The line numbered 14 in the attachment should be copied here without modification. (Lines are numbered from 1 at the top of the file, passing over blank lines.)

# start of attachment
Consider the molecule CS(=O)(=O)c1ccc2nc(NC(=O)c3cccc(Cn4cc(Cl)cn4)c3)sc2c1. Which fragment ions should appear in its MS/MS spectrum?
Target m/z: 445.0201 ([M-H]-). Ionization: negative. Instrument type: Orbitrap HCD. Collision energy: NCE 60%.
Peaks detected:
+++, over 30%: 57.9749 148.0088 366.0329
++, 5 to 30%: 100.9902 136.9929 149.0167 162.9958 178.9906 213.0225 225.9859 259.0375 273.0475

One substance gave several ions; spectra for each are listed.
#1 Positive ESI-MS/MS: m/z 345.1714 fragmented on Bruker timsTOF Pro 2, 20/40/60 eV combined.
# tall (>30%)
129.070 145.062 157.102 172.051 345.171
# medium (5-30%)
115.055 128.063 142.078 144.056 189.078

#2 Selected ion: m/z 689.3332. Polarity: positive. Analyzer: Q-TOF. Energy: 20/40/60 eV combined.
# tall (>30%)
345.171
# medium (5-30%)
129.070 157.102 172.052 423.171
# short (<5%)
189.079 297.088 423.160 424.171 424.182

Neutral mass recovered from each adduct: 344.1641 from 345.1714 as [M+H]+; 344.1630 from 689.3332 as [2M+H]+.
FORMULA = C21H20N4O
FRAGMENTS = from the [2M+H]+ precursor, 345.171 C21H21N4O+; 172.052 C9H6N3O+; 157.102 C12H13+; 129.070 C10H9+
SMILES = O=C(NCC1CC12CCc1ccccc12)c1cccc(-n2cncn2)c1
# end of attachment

345.171